How do I convert Unix (epoch) times to human-readable values?

The only sane way to handle time values within a program is to convert them into a linear scale. You can't store "January 17, 2005 at 5:37 PM" in a variable and expect to do anything with it....

Therefore, any competent program is going to use time stamps with semantics such as "the number of seconds since point X". These are called epoch timestamps. If the epoch is January 1, 1970 at midnight UTC, then it's also called a "Unix timestamp", because this is how Unix stores all times (such as file modification times).

Standard Unix, unfortunately, has no tools to work with Unix timestamps. (Ironic, eh?) GNU date, and later BSD date, has a %s extension to generate output in Unix timestamp format:

   # GNU/BSD date
   date +%s    # Prints the current time in Unix format, e.g. 1164128484

This is commonly used in scripts when one requires the interval between two events:

   # POSIX shell, with GNU/BSD date
   start=$(date +%s)
   ...
   end=$(date +%s)
   echo "Operation took $(($end - $start)) seconds."

Now, to convert those Unix timestamps back into human-readable values, one needs to use an external tool. One method is to trick GNU date using:

   # GNU date
   date -d "1970-01-01 UTC + 1164128484 seconds"
   # Prints "Tue Nov 21 12:01:24 EST 2006" in the US/Eastern time zone.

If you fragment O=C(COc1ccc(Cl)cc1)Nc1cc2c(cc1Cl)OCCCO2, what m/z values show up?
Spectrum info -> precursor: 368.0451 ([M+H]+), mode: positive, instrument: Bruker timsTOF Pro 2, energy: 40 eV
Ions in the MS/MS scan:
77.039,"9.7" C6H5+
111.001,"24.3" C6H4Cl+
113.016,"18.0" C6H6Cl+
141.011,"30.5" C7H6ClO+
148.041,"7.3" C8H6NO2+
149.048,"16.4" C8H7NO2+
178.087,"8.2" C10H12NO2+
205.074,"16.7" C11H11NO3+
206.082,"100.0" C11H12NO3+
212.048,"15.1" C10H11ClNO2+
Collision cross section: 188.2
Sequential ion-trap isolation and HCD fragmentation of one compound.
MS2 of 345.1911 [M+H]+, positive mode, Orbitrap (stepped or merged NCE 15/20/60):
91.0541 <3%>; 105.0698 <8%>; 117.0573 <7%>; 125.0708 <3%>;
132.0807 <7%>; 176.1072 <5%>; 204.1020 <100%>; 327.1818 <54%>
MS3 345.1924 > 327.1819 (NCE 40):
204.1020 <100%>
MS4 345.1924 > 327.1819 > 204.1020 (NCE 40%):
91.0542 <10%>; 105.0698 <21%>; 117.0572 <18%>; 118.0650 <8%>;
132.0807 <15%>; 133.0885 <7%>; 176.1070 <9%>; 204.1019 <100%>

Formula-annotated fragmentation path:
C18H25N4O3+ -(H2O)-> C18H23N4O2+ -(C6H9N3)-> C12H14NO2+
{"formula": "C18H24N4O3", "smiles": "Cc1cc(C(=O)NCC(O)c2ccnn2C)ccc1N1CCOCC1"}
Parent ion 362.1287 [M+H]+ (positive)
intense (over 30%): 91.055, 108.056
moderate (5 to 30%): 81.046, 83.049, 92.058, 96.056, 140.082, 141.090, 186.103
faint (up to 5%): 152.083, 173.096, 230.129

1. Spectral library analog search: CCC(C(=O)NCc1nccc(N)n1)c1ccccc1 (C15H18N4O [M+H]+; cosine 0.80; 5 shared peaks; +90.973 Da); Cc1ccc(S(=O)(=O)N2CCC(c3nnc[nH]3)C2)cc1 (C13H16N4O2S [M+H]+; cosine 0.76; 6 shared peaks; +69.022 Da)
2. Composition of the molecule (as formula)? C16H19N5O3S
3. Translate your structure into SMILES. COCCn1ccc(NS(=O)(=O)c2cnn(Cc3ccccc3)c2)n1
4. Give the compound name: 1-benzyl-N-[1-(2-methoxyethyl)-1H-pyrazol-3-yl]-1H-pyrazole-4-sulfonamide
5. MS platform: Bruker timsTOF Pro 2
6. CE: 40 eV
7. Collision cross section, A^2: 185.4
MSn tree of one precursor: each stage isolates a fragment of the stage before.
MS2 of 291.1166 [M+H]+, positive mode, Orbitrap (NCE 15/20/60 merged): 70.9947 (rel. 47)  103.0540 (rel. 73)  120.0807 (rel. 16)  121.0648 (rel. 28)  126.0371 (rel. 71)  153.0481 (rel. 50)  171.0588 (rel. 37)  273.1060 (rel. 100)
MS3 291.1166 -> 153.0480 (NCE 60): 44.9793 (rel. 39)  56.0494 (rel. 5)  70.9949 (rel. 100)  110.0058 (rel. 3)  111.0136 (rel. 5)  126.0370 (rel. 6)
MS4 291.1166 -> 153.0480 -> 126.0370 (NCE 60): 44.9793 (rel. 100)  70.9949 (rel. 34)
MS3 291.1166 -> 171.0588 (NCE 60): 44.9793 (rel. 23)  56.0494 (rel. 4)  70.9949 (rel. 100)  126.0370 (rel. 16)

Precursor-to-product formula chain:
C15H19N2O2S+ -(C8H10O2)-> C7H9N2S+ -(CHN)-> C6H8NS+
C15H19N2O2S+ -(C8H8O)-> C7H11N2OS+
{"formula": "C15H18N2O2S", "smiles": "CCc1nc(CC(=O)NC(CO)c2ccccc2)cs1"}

Reading info date (GNU coreutils:Date input formats) reveals that it accepts Unix timestamps prefixed with '@', so:

   # recent GNU date
   $ date -d "@1164128484"
   # Prints "Tue Nov 21 18:01:24 CET 2006" in the central European time zone

However, this feature only works with newer versions of GNU date -- coreutils 5.3.0 and above.

If you don't have GNU date available, you can use Perl:

   perl -le "print scalar localtime 1164128484"
   # Prints "Tue Nov 21 12:01:24 2006"

I used double quotes in these examples so that the time constant could be replaced with a variable reference. See the documentation for date(1) and Perl for details on changing the output format.

Newer versions of Tcl (such as 8.5) have very good support of date and clock functions. See the tclsh man page for usage details. For example:

   echo 'puts [clock format [clock scan "today"]]' | tclsh
   # Prints today's date (the format can be adjusted with parameters to "clock format").
   
   echo 'puts [clock format [clock scan "fortnight"]]' | tclsh
   # Prints the date two weeks from now.
   
   echo 'puts [clock format [clock scan "5 years + 6 months ago"]]' | tclsh
   # Five and a half years ago, compensating for leap days and daylight savings time.

A convenient way of calculating seconds elapsed since 'YYYY MM DD HH MM SS' is to use awk.

   echo "2008 02 27 18 50 23" | awk '{print systime() - mktime($0)}'
   # This uses systime() to return the current time in epoch format
   # It then performs mktime() on the input string to return the epoch time of the input string

To make this more human readable, GNU awk (gawk) can be used: The format string is similar to date, and is specifed exactly here at http://www.gnu.org/software/gawk/manual/gawk.html#Time-Functions

   echo "YYYY MM DD HH MM SS" | gawk '{print strftime("%M Minutes, %S Seconds",systime() - mktime($0))}'
   # The gawk-specific strftime() function converts the difference into a human readable format

BashFAQ/070 (last edited 2013-04-10 21:27:34 by geirha)